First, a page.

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May 200
3 - Nr. 5


The Editor
Meiner Mutter
Ich weiss es noch
Mother's Day
Dear Mothers
KW and Beyond
Mayday at Concordia
Herwig Wandschneider
Dick reports...
Sybille reports
Ham Se det jehört?
City of Glass
New Bells Consecrated
Rostock Olympic Bid
Elizabeth Kuehn
Opera York at Maxim's
Michael Schade's Solo
The New COC
10 Years Forget-me-nots
150 Year Duneden

So where are we now?

by Herwig Wandschneider

Herwig Wandschneider

Aside from enjoying the K-W nightlife – movies, theater, festive activities (such as the 40th anniversary of the Continental Club in Cambridge, the May 1st opening of the Concordia Patio and the upcoming 50th anniversary celebrations of the Alpine Club in Kitchener – is there a life?

These are in fact tough days beyond the news of Afghanistan, Iraq, North Korea, SARS, and the Middle East, as anyone with a few dollars to invest in Retirement - or already is in Retirement - knows. Let’s face it, the most used reference points, the S&P/TSX, the Dow, the S&P 500 and Nasdaq have not earned you much money, if you were fully invested "for the long term" in the indexes for the last 5 years. And if you invested at the peak, you are down some 30-70% depending which Index you held. Never mind any particular stock you placed your bet on.

OK, but where are we now, more than 3 years beyond the peak of the market relative to where it is going? Have we seen the bottom? That is the Million Dollar question no one has the answer to, yet. Will the market rise back to where it peaked? Silly question, sure, eventually, but how long do we need to wait? 5 years, 10, 25, or more? No one can tell. One thing is for sure, the era of 1950 to 2000 is passé. Meaning that - for the time being - there will not be another period like that too soon. Plenty of reasons for that, but perhaps not globally explained. All we see is monumental shifts in how the world is teaming up in Europe and in the Americas and what is happening in the Middle East, and the Far East.

For those of us, who lived through this exciting period of growth, there is a need to adjust ,count our luck that we were part of this era and scale back our expectations. Not much choice in the matter. Just look at Japan. Down for well over a decade and still hitting new lows, even at interest rates close to zero. We are not Japan to be sure, but it serves to illustrate that life carries on, even in a long-term economic crunch.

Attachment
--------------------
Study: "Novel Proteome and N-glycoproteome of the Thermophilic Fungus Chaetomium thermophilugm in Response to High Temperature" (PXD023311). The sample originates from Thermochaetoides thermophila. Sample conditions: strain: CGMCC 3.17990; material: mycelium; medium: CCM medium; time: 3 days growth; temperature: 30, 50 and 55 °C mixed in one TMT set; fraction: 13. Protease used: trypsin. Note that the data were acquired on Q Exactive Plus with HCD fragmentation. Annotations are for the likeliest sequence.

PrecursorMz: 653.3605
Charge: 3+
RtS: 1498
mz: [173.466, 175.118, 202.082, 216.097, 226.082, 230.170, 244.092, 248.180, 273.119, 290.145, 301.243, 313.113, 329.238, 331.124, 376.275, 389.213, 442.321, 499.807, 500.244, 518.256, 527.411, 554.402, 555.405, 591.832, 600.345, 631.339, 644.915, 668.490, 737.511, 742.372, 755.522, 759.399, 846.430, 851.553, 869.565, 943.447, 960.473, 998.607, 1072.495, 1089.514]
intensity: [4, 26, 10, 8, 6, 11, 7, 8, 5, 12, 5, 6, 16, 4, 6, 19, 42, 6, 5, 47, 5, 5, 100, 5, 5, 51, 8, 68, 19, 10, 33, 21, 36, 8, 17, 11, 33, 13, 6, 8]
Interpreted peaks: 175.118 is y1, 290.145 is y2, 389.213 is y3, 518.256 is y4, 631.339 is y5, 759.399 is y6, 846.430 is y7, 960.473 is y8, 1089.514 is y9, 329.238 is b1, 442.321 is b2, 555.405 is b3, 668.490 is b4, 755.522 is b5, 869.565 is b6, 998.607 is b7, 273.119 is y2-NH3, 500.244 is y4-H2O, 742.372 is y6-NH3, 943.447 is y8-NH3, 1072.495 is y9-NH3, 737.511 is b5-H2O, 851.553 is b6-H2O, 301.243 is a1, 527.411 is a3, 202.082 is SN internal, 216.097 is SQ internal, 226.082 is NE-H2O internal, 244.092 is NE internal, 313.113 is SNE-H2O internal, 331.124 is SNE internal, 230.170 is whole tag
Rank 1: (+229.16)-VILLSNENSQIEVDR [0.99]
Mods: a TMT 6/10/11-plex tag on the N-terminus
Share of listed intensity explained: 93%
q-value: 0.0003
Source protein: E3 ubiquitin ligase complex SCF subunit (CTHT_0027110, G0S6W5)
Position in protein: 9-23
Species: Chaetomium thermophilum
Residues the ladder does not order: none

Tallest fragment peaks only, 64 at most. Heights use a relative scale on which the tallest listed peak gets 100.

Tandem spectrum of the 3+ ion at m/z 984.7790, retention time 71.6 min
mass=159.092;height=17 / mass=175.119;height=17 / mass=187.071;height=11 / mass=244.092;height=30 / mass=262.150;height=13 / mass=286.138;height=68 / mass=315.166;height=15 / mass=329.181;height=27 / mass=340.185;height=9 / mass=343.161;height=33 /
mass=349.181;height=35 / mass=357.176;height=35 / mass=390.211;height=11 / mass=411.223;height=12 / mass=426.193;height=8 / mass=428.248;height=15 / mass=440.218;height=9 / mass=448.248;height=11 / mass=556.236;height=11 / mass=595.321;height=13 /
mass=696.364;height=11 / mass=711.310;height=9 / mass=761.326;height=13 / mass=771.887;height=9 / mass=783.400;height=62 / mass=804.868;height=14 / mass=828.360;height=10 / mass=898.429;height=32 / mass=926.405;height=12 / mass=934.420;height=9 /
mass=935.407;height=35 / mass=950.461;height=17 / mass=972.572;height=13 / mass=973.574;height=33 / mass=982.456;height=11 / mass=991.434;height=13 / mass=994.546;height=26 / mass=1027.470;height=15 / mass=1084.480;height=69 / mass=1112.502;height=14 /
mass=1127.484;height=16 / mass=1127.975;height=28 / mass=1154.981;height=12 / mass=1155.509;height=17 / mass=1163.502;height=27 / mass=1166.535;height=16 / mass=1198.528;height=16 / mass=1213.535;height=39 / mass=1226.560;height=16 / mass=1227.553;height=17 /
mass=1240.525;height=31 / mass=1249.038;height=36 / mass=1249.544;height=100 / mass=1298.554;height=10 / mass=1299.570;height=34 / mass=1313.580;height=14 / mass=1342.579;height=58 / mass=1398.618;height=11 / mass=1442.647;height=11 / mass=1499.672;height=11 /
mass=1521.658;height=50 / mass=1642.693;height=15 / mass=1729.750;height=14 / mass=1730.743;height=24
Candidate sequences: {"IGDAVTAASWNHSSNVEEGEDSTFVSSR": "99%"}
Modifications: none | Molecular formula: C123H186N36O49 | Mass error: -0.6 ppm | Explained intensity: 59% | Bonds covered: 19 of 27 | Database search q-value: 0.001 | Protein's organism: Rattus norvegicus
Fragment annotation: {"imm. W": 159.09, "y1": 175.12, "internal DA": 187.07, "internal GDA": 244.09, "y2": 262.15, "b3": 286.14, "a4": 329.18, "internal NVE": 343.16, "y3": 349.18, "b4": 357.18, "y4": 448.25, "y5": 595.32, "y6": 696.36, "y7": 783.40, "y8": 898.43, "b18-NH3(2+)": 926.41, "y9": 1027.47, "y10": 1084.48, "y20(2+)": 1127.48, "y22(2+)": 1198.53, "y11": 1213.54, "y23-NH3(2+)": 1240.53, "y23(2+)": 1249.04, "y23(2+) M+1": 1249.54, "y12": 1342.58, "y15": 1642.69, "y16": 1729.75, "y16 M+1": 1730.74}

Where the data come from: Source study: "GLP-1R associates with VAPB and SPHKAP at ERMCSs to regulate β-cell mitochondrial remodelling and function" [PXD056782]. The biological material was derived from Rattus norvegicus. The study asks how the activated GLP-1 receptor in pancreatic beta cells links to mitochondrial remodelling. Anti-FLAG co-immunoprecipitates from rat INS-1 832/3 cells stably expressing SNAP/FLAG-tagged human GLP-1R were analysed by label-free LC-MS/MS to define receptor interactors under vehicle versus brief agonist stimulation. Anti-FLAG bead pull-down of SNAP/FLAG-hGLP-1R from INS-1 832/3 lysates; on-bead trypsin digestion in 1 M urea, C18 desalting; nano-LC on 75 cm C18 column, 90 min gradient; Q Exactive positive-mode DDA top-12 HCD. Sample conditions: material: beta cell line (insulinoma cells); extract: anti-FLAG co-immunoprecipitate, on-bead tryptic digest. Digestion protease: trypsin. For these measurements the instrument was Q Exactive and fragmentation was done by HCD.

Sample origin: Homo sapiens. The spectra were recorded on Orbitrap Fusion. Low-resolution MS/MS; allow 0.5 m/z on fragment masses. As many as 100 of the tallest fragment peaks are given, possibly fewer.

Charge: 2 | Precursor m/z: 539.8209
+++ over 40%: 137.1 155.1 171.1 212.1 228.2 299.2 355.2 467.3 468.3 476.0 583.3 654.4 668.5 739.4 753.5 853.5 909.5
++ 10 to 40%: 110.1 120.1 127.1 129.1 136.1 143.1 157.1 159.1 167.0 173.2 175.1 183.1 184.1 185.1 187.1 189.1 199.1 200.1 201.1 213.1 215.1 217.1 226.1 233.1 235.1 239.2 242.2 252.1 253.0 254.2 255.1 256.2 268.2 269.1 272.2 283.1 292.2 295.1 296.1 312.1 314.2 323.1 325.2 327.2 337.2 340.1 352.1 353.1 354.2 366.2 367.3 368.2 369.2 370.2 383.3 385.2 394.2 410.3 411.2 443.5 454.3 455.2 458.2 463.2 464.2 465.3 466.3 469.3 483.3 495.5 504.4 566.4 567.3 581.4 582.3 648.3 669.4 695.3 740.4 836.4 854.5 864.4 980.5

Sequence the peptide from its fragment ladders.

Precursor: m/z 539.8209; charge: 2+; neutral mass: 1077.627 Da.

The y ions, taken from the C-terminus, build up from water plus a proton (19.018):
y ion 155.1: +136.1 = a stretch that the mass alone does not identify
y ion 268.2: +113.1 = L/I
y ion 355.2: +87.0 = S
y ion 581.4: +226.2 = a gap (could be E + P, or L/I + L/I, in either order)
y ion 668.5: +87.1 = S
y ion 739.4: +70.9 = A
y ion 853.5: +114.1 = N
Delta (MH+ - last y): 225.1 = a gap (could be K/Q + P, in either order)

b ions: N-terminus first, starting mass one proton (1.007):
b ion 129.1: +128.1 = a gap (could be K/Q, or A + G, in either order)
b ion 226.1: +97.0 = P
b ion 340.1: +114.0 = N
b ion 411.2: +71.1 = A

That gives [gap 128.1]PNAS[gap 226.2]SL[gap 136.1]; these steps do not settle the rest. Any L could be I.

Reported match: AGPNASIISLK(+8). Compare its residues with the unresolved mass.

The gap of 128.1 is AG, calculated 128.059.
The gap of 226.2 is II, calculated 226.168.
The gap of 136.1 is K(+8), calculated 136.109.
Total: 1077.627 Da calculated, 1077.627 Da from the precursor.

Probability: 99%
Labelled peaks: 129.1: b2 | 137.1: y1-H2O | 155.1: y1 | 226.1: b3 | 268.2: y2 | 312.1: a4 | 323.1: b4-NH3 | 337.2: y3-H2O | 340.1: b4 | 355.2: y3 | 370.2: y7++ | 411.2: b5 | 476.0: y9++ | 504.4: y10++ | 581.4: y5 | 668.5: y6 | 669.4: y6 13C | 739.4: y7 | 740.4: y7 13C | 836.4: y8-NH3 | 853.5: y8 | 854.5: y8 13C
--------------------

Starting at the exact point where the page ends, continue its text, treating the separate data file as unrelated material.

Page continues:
No point suffering anxiety attacks over the facts of life. Interest rates may still be high at this end of the world. Even Greenspan says he might lower them some more. Not much room left, but worth a try. Choices become somewhat limited, if the consumer is exhausted, costs have been cut to the bone and no one is spending. Only the Government may get back to doing that and pile up the debt again. Sure to soften the blow, but not likely to fix the problem.

At the end of the day, take what money you have left and invest it wisely. You can still get what could be said to be a half decent return. Quarter-decent, if you go by standards just prior to the turn of the century. But, if you are willing and able to take some risks, there should be some upside steam, at least for the next few years – somewhere. Check into www.htassociates.ca/news.html (That’s the website of yours truly) and review the weekly graphs. They will tell you something. You can even find some comments on Canada’s Pension Plan investments in the Market there.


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